Eutopia-The old bank manager that knew his customers,and their creditworthiness, by just living in the area, and having all the local knowledge.

    John in Germany.

  6. 6 Rob (UK)
    March 19, 2009 at 15:06

    re: infallibility of religious leaders

    Religious leaders are not selected for their intelligence and have no expertise when it comes to science or politics. Their opinions on these matters are based on speculation and dogma, so we should not take them seriously nor expect them to make any sense.

  7. March 19, 2009 at 17:21

    I do agree that banks are important in our day to day activities. However, in reference to the global economy downturn and that of the case of the American International Group (AIG), I would like to suggest that in difficult times like this, it is important that everybody make some sacrifices. This is especially to all those who are working with banks or organizations that have been bailed out with tax payers money. Bailing out these institutions is a risk and sacrifices governments undertake just to keep people on their jobs, prevent bankruptcy and in the short-run boost the economy. Therefore, bankers should avoid greed at this juncture.

    As per what concerns religious leaders, I believe that they are normal human beings and are liable to mistakes. So if and only if people in such honorable positions recognizes their mistakes, I believe we should understand and let us move on. The pieces of advice I have for such high profile personalities is that they should bear in mind that, they are like teachers or professors and so we believe and take all that they say. With this, I would like for them to make sure before they speak out to the public in order to avoid misleading the masses.

    Solidarity strikes in France: If the strike can bring back the jobs lost or if it could save jobs from being lost, I would support it. However, this economy issue is global. It is affecting everyone, because the new system of Globalization has turn the world in to a global village where an issue affecting one part of the world could easily spread over to the other parts. With this, our world and economy leaders should come together and find common ground as to how they can help normalize this situation or else we all risk sinking.

  8. 8 Ali
    March 19, 2009 at 17:52

    I have indeed been told by a spanish speaking person that they did not wish or think they needed to learn english, even though they were working and living in our country.

    I think that we in America need to teach children other languages in early education. That is somewhat of an ignorant and arrogant if not air headed way of a culture that is supposedly a leader in the world.

    I myself am of hispanic heritage and my own mother came to this country in her mid 20s. Although she can communicate in english, for a woman who has lived most of her life in this country, she is 83 now, she should be able to converse in fluent english. By her own admission she has said to me that she basically did not venture out of her circle of spanish speaking people therefore not needing to master the english language.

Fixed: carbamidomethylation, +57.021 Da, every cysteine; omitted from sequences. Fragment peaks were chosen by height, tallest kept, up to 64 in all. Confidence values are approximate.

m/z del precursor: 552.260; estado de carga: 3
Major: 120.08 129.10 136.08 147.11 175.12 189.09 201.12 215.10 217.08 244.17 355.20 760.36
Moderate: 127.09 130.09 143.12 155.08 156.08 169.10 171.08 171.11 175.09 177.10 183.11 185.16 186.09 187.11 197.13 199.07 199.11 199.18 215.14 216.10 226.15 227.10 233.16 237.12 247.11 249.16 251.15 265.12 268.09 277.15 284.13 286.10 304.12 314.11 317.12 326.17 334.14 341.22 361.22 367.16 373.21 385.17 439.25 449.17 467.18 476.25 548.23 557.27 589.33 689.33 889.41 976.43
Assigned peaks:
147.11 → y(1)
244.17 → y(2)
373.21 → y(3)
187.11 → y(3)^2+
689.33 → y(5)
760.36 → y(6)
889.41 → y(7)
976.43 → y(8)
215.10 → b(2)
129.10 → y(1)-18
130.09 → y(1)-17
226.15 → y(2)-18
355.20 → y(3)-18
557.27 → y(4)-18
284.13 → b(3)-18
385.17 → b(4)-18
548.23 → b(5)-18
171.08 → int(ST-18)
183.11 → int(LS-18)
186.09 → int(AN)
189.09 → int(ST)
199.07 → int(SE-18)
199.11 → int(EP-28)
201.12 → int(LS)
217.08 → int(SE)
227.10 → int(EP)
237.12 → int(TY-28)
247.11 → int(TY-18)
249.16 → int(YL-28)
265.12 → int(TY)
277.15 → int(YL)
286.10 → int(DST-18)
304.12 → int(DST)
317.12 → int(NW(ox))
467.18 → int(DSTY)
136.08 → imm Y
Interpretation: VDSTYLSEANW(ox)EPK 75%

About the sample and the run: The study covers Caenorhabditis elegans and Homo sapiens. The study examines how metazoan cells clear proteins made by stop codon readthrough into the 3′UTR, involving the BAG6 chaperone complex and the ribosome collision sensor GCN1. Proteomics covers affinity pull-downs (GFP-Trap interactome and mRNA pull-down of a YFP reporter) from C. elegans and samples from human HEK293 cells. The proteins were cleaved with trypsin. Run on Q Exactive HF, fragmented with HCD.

If I decided to live in a country that did not speak english I have not doubt that I would strive to learn the language of the country.

  9. 9 Christopher Tasy (California)
    March 19, 2009 at 20:38

    After reading Peter Popham’s article in The Independent and Rob (UK)’s follow-up (re: Pope Benedict’s alleged “gaffes”), both individuals need to understand where the Holy Father is coming from. Regarding just his comments on condoms and AIDS, he’s quite correct in stating the former makes the problem worse. The use of condoms gives one a false sense of security in STDs, but also promotes unbridled sexual activity, something we of the Christian persuasion find sinful. The Pope is less concerned with existentialism than with righteousness and spirituality. Sinful behavior breeds separation from God and that is Pope Benedict’s message.
    The Holy Father is, indeed, the most learned pope in recent memory and his recent comments on AIDS, inter-religious dialogue, and the Lefevbreite bishops were not only correct, but obviously beyond the intellectual and spiritual scope of most.

  10. 10 Dennis Junior
    March 20, 2009 at 04:53

    So should we just give bankers a break?
    NO…But, The comments of Charles Grassley are totally unacceptable and not proper language…I would further it down to his own opinion.

    I think that he is making a valid point regarding hating the bankers…They are somewhat of the troubles in this economic recession…
    Should religious leaders always be infallible?
    Religious leaders make mistakes….they are not perfect…
    To strike or not to strike:
    i think it a waste of time to strike….because in reality most of the
    public will not support you in the long-term….

    ~Dennis Junior~

  11. 11 Ewewale
    March 21, 2009 at 13:39

    Americans have every reason to be upset but they should know that it’s not like these bankers deliberately caused the financial crisis after resolving to do so at a union meeting.
    They made grave mistakes and may be going through the pain or even guilt right now, and the fashion to loathe them and their institution will eat them the more.

    What hurts everybody everyehere is the bonus thing.
    Even if they deserve these bonuses as agreed in ther contracts, they should have waited for lives to be rebuilt, hope to be rekindled, the economy to recuperate, etc, before asking for these settlements.

  12. 12 George V
    March 21, 2009 at 15:39

    As the banks one could say the following: If you pick up a starving dog and make him prosperous, he will not bite you. This the principal difference between a dog and a man or bank.